Making Vets' Impossible Possible

Visitors tour The US National World War II Memorial fountains and plaza, Washington, DC AP

They came from the skies, as so many of them had done before. Decades ago, saving the world. No questions asked.

They came this time in a squadron of seven small planes, one after another, bringing old men to see something that belonged to them, but seemed impossibly out of reach.

Said one to Jeff Hirsh or WKRC-TV in Cincinnati, "I never thought I'd make it, really."

The passengers? A dozen World War II veterans.

The pilots: all volunteers from Ohio.

The name of the program: "Honor Flight."

The destination: the World War II memorial in Washington, D.C.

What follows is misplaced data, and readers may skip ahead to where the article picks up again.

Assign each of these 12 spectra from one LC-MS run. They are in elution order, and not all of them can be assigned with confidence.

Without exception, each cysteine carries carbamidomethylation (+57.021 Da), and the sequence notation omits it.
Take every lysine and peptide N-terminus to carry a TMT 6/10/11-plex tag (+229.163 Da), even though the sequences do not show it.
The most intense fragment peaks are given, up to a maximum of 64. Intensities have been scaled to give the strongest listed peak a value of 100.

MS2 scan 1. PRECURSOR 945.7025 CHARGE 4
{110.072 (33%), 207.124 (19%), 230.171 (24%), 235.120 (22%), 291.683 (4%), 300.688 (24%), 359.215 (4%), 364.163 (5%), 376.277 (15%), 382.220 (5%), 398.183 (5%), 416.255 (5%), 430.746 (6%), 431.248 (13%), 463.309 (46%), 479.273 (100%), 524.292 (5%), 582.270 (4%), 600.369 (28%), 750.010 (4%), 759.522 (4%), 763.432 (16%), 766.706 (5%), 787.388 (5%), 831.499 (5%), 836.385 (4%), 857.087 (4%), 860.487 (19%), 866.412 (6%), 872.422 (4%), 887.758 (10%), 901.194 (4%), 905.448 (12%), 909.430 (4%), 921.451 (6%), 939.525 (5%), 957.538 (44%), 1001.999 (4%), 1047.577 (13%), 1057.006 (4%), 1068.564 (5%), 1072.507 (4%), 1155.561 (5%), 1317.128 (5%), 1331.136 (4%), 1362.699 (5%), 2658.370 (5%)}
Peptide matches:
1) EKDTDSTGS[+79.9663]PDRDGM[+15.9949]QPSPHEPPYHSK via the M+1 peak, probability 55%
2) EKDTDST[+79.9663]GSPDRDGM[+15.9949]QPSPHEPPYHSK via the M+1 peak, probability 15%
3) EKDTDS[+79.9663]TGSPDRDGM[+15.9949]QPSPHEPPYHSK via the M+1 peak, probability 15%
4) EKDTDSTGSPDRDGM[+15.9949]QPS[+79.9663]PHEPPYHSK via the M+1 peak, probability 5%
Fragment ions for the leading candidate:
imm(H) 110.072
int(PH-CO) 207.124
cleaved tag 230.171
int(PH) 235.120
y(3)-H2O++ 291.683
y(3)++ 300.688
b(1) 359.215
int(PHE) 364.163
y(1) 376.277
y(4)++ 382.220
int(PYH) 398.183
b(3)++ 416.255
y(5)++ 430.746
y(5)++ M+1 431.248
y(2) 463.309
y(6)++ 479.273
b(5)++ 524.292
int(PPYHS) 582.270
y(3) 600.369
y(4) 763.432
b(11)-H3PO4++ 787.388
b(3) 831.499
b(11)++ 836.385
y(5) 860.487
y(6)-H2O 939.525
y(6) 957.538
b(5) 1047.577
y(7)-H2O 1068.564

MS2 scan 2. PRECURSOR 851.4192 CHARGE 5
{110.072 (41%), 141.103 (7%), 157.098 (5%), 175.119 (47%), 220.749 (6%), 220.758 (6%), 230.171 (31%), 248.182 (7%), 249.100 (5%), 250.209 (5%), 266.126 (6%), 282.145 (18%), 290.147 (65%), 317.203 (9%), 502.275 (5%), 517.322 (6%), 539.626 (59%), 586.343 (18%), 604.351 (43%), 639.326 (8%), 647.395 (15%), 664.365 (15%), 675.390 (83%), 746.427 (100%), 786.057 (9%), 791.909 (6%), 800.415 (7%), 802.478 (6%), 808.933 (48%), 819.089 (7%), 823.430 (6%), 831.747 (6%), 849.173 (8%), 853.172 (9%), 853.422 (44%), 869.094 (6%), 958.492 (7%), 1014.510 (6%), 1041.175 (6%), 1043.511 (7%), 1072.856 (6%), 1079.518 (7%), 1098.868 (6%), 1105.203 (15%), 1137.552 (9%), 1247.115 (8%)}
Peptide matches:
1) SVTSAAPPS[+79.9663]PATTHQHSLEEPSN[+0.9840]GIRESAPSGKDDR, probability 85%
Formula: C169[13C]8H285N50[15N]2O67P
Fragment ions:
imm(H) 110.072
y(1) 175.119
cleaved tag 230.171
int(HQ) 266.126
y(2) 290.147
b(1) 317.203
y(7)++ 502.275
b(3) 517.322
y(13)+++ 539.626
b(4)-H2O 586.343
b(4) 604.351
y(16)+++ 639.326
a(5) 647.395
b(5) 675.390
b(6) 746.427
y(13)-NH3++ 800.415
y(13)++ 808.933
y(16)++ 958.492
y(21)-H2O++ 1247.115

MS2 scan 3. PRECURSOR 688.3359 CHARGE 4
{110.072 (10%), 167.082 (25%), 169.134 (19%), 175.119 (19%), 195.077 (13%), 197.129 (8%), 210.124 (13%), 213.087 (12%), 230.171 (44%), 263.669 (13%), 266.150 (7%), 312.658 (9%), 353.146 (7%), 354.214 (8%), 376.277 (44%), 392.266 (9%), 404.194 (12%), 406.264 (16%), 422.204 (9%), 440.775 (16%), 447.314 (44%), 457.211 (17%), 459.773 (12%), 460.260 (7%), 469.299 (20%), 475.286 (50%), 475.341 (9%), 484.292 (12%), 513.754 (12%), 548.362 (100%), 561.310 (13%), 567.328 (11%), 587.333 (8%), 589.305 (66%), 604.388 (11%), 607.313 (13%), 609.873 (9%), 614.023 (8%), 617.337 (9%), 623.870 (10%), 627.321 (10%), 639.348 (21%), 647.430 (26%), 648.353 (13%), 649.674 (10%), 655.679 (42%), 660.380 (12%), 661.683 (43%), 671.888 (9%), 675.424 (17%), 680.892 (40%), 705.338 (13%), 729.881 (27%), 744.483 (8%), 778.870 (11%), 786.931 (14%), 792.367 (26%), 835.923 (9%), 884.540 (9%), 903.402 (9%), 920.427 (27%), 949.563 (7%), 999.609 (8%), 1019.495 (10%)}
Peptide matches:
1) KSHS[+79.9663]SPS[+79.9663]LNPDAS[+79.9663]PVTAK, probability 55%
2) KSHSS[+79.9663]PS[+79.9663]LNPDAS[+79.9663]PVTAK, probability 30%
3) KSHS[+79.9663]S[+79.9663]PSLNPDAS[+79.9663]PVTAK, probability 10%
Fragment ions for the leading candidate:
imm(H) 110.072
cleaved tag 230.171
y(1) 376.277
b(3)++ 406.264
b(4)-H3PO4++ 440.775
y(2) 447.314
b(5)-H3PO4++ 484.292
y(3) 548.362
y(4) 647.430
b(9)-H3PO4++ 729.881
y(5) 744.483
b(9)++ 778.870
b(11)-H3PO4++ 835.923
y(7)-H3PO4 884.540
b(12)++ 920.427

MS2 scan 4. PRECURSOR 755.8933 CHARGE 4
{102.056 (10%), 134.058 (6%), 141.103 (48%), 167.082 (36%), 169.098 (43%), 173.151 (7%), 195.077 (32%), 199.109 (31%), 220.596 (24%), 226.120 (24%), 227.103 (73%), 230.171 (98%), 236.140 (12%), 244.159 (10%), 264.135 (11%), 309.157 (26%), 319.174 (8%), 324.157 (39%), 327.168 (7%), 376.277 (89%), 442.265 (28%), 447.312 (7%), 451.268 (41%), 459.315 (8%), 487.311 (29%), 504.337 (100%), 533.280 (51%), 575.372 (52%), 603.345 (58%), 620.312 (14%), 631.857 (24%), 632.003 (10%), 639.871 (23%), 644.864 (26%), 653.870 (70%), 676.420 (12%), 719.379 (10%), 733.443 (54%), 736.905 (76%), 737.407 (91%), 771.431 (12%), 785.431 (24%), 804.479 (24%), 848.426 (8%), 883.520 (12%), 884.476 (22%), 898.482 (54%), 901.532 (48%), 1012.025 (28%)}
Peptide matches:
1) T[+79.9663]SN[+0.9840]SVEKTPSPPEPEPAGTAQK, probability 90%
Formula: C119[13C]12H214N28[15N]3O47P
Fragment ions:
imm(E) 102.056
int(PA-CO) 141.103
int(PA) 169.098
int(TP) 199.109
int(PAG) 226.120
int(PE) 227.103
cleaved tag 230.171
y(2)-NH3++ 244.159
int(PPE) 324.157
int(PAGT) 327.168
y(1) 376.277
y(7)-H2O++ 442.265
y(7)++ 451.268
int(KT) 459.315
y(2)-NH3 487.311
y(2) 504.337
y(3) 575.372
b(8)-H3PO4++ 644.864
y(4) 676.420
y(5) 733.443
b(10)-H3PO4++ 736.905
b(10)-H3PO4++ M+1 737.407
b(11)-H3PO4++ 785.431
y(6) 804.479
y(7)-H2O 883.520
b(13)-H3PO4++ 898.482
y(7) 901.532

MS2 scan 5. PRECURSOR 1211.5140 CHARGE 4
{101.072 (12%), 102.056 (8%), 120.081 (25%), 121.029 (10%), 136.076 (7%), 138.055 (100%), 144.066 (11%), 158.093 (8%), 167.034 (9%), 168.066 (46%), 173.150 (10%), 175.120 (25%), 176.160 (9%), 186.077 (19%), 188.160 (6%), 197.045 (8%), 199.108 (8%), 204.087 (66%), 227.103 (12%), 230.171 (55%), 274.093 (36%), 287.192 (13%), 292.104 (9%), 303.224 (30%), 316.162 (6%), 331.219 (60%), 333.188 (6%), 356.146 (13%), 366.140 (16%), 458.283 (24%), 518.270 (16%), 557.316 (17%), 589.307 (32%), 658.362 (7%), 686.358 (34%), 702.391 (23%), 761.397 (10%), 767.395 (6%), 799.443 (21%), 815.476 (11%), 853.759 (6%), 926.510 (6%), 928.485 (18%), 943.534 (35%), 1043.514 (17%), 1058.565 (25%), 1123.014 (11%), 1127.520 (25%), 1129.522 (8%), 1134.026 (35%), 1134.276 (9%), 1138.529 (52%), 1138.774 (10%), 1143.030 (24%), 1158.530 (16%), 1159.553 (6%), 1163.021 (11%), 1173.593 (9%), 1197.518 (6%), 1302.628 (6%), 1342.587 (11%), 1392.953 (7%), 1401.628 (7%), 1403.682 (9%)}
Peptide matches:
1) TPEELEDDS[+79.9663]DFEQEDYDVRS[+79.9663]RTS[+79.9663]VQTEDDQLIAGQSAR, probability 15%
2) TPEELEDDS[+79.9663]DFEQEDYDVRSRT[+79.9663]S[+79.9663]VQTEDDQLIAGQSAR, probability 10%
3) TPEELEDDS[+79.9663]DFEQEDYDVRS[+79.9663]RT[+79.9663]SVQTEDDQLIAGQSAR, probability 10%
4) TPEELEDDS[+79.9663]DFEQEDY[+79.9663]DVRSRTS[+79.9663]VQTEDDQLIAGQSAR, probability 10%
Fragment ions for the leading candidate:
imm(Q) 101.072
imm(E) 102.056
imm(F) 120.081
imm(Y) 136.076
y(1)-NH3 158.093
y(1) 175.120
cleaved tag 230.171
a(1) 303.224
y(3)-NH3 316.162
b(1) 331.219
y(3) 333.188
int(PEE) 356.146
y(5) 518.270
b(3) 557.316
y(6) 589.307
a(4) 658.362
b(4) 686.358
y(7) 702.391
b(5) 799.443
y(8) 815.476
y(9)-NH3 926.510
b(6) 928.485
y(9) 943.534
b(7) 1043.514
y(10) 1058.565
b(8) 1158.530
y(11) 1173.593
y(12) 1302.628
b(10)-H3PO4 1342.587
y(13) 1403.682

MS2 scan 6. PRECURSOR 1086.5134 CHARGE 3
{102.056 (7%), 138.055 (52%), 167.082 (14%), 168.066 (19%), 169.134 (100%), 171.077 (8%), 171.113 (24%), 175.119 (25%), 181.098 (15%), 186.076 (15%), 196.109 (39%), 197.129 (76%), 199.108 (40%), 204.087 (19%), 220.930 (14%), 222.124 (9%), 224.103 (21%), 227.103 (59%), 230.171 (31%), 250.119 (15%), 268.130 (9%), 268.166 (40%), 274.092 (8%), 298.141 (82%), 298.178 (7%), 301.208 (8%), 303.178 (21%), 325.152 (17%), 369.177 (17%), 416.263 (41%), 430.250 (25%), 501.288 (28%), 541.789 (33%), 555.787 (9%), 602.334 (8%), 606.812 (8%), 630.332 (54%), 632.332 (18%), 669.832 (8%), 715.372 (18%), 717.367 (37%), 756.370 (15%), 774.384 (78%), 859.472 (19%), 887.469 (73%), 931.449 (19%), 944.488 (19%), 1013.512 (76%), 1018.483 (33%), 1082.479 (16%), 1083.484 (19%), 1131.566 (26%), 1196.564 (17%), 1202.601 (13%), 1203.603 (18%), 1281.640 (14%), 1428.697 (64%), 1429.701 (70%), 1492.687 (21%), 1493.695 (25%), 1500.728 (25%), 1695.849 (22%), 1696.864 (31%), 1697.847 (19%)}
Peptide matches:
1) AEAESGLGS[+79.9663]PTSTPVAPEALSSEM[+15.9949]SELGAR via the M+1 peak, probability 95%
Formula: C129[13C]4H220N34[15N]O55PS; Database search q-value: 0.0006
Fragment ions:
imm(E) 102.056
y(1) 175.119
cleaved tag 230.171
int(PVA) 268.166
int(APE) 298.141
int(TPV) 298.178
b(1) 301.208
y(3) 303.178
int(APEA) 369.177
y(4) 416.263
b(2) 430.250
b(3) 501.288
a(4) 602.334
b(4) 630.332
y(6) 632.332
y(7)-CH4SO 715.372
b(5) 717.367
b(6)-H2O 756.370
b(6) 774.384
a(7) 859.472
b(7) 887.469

Until "Honor Flight," reports Hirsh, veterans such as Leonard Loy had no chance to make it to the memorial. They were too infirm for a ten-hour car or bus ride, or couldn't afford a plane ticket.

Loy would have lived out his days unable to see America's thank you.

That is, until Earl Morse, a physician's assistant in Springfield, Ohio, asked Loy, one of his patients, whether Loy had any plans to go, whether Loy would ever see the memorial.

"And his answer was, 'No. No. No,' " Morse says.

But Morse, a former Air Force medic, said something else: "I'm renting an airplane. Wanna go?"

"I was ready for him to say, 'Yes" or 'No' or 'Let me check with my wife,' " Morse recalls. "I wasn't ready for him to start crying. …And that's when I knew we were onto something."
  • Lauren Johnston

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